Driftaway is an excellent choice if you want to make the most sustainable coffee purchases. It’s a certified B Corporation, which has introduced measures such as avoiding air travel for sourcing trips, using reduced-emission Loring roasters, and offsetting its carbon footprint with Cool Effect. Driftaway also tells you exactly how much it paid farmers for the coffee.

What Makes Colombian Coffee so Special?

From all the coffee growing regions of the world, Colombia is one of the most well known and produces some of the best coffee beans in the world.. Why?

best colombian coffee facts

Flavor Profile

Coffee in Colombia consists of a large number of varietals stemming from a number of different coffee growing regions This makes it difficult to peg down a particular set of flavors in this region’s coffee.

Generally, Colombian beans share a lot of similarities with coffees from neighboring countries like Bolivia and Brazil.  However, certain dominant features recur:

  • Tasters regularly describe it as mild and well-balanced with a medium, silky body and a clean-ness in the cup. Acidity levels are medium to high, yielding a bright and lively brew.
  • Floral hints, traces of tropical fruits, red berries or apples and a sweetness akin to chocolate, sugar cane or caramel.
  • Aromas tend towards citrus, fruits, and hints of spice.

The classic Colombian profile…brings together a mellow acidity and a strong caramel sweetness, perhaps with a nutty undertone

>>> HERE is a customer favourite for quality coffee from Colombia

The Most Sought After beans In Colombia

Three of Colombia’s most prestigious coffees are named for the coffee farming regions in which they are grown: Medellin, Armenia, and Manizales. They are collectively located in the main central growing area and frequently marketed together under the acronym MAM.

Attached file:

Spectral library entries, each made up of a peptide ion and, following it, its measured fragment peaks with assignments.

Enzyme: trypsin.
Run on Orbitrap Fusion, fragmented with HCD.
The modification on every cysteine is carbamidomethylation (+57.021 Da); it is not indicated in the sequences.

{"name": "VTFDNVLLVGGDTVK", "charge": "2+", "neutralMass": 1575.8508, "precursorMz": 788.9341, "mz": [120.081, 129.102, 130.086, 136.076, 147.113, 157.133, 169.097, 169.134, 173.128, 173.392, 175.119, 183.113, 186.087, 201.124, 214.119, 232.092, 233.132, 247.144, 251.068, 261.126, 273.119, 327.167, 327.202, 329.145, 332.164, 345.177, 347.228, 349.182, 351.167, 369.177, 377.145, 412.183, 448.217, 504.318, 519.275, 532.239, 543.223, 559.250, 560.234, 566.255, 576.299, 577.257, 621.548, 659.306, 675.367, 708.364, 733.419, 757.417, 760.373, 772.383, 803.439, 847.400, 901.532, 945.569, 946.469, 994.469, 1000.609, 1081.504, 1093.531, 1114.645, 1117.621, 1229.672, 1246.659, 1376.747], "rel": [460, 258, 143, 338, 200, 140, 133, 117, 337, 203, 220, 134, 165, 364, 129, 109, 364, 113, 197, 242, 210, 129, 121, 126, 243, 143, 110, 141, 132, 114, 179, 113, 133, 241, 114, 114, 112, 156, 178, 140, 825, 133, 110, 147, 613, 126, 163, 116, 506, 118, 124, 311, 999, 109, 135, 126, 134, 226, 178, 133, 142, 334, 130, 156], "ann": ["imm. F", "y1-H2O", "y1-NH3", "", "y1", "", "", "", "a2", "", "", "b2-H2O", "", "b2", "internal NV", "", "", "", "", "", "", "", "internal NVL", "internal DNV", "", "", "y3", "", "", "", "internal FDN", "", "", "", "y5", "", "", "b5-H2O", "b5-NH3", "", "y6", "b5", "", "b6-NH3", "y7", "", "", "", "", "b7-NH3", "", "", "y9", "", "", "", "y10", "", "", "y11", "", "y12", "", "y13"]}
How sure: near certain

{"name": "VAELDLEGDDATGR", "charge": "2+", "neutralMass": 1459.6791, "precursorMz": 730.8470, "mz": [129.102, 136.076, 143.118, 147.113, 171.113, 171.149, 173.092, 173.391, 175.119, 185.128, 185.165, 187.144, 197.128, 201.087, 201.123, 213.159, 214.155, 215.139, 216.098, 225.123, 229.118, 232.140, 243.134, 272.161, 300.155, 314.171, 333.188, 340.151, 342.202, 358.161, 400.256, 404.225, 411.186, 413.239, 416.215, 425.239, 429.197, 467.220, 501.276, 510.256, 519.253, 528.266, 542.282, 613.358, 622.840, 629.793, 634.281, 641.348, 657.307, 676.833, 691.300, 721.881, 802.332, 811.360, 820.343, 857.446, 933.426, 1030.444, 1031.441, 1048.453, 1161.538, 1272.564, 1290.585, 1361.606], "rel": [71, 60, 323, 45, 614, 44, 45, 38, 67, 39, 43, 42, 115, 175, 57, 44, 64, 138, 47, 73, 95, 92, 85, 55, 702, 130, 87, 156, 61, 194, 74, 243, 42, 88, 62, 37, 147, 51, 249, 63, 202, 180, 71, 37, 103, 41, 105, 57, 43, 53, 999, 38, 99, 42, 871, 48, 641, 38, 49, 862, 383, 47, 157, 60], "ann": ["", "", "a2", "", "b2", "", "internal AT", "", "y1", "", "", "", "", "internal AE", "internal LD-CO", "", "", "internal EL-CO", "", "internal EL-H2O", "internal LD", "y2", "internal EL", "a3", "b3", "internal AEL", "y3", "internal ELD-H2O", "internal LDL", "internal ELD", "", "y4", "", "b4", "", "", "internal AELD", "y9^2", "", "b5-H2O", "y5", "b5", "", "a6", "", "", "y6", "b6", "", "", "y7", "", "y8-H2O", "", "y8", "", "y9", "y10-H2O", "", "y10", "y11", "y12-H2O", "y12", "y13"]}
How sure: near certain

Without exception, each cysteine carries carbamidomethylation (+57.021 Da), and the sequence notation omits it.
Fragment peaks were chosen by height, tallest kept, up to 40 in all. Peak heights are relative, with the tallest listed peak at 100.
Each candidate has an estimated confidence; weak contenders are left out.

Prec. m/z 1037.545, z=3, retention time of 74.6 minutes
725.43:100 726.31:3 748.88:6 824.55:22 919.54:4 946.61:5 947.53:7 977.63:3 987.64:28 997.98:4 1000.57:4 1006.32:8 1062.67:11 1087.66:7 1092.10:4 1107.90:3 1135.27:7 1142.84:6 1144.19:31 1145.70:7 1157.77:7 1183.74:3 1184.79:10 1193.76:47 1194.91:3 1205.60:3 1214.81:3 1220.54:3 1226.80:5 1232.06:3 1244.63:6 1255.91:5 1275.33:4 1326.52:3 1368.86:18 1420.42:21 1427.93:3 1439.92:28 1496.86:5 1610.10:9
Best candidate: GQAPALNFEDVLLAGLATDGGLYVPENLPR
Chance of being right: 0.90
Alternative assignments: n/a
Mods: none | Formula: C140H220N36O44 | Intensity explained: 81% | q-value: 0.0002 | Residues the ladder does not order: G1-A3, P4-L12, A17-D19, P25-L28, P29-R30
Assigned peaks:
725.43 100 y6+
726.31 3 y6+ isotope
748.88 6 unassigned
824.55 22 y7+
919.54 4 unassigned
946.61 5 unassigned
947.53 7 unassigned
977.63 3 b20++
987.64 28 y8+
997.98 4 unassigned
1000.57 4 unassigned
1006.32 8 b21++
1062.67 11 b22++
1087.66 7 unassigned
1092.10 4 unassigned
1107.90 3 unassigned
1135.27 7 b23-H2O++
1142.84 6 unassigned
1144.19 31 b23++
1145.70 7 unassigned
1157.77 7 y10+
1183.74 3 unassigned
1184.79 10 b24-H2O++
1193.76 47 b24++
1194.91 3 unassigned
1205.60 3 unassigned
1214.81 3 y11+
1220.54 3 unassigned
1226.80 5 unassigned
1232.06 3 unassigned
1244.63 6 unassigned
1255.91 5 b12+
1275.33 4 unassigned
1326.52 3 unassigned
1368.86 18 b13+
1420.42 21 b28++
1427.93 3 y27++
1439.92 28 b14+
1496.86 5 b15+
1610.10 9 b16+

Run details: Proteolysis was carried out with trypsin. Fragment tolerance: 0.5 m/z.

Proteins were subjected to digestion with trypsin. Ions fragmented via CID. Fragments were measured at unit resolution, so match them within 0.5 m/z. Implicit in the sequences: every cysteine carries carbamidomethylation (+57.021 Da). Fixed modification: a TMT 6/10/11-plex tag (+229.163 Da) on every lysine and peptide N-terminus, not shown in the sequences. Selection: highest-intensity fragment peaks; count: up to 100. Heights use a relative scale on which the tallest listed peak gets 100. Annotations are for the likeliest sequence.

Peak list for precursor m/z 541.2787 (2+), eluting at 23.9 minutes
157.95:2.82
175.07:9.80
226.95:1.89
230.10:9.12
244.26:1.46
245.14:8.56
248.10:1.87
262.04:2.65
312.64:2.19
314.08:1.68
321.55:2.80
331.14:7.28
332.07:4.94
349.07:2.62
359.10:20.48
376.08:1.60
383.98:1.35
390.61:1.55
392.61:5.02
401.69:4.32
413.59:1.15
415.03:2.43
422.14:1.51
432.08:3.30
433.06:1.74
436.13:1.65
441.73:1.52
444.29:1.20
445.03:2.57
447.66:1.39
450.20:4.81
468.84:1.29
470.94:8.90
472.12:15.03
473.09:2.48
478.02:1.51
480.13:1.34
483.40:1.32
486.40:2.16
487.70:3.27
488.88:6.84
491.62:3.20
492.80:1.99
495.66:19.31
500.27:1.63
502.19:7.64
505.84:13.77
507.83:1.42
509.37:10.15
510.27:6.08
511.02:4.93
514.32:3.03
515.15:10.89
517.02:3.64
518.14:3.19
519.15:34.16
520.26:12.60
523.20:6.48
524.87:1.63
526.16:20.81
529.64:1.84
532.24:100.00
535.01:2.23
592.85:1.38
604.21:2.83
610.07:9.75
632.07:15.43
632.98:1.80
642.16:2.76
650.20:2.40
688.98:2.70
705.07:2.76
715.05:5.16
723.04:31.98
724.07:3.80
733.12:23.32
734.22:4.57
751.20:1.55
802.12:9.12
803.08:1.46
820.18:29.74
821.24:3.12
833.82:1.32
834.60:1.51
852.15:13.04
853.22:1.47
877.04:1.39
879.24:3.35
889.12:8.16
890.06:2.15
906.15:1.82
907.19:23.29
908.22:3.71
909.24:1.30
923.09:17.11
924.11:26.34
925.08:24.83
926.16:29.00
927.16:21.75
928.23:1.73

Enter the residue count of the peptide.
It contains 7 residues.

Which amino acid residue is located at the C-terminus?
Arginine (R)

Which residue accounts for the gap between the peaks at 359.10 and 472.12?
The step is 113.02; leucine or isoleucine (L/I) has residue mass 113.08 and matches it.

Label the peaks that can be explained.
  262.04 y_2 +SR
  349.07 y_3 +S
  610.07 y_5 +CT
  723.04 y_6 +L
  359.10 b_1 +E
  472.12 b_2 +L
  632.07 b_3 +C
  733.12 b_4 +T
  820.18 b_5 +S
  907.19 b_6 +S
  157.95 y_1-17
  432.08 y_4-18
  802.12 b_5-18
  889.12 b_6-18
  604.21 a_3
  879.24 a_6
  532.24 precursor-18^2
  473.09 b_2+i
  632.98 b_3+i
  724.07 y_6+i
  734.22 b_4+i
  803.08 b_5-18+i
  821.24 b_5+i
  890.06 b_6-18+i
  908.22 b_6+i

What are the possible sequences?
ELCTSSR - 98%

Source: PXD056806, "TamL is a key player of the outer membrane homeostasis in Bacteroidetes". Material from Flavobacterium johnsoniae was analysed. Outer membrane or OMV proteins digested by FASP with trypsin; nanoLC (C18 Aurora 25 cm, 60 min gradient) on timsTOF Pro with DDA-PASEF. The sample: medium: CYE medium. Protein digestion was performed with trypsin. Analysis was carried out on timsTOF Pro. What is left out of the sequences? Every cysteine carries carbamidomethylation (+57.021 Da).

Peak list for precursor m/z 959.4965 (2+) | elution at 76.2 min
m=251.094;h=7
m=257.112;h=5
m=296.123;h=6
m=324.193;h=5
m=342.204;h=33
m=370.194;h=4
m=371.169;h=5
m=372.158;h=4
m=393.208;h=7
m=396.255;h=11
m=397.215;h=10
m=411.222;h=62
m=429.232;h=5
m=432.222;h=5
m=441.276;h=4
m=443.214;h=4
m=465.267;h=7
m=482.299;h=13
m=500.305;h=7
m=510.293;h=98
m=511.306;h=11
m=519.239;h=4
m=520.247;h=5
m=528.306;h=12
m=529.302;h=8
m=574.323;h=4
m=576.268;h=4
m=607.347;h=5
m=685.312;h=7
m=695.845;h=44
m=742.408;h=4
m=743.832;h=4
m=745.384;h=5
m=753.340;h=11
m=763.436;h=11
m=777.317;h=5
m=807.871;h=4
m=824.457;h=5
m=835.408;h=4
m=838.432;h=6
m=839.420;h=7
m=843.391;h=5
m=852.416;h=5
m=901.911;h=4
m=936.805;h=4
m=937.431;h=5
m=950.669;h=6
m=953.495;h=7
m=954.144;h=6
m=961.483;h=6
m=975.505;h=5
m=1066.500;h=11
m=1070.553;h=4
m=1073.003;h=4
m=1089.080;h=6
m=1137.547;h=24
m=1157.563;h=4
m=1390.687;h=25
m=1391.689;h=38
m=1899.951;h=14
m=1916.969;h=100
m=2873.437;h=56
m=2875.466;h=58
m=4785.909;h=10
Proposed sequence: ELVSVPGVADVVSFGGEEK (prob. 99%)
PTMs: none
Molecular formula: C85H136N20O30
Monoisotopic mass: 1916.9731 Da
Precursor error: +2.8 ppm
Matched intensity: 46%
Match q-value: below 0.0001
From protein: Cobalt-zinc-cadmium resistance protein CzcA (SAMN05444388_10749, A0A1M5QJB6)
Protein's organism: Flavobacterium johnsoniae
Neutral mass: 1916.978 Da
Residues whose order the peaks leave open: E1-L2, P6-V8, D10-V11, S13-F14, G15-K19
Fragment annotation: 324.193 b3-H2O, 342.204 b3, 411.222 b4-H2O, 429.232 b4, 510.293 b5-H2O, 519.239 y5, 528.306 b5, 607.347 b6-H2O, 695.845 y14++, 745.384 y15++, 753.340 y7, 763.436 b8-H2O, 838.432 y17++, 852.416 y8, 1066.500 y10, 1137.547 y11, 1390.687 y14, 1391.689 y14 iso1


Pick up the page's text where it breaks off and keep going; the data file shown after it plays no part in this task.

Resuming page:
Coffees from this region have higher acidity than those grown in the Eastern Region.

Castillo coffee is worth mentioning for its popularity as well as controversy within Colombia (1). Bred to be resistant to the perils of coffee rust, it shares a genetic heritage with robusta beans, which leads many to doubt its quality. Castillo is known for its smoothness, aroma and citric acidity and there is evidence that it holds the potential for high-end single-origin beans.

Caturra beans are considered to be some of Colombia’s finest. They were first developed in Brazil, but are now widely popular throughout the region. Caturras are distinguished by their bright acidity and low-to-medium body. Unfortunately they are under the constant threat of coffee rust.

Tinto Coffee, which roughly translates to “inky water”, is the coffee of the people. It's widely available on the streets in Colombia (for as little as ten cents a cup). Tinto is not renowned for its high quality, but rather for its contribution to the coffee culture of the nation. If you are in Colombia, you must try a cup of Tinto to have a real cultural experience of their coffee.

tip on ordering tinto coffee

The FNC And Juan Valdez

Colombia’s government has long recognized the economic potential of their coffee industry (2) and has solidified it as part of the national identity.

The Colombian Growers Federation or FNC for Federación Nacional de Cafeteros de Colombia was created in 1927 to represent coffee growers interests (3).

In 1959 the FNC created the character of Juan Valdez, an incredibly successful and long-running marketing campaign that no other coffee-growing nation has matched. Long story short: this is why Colombian brew if often considered as good coffee universally. It may even be the reason you're reading this article!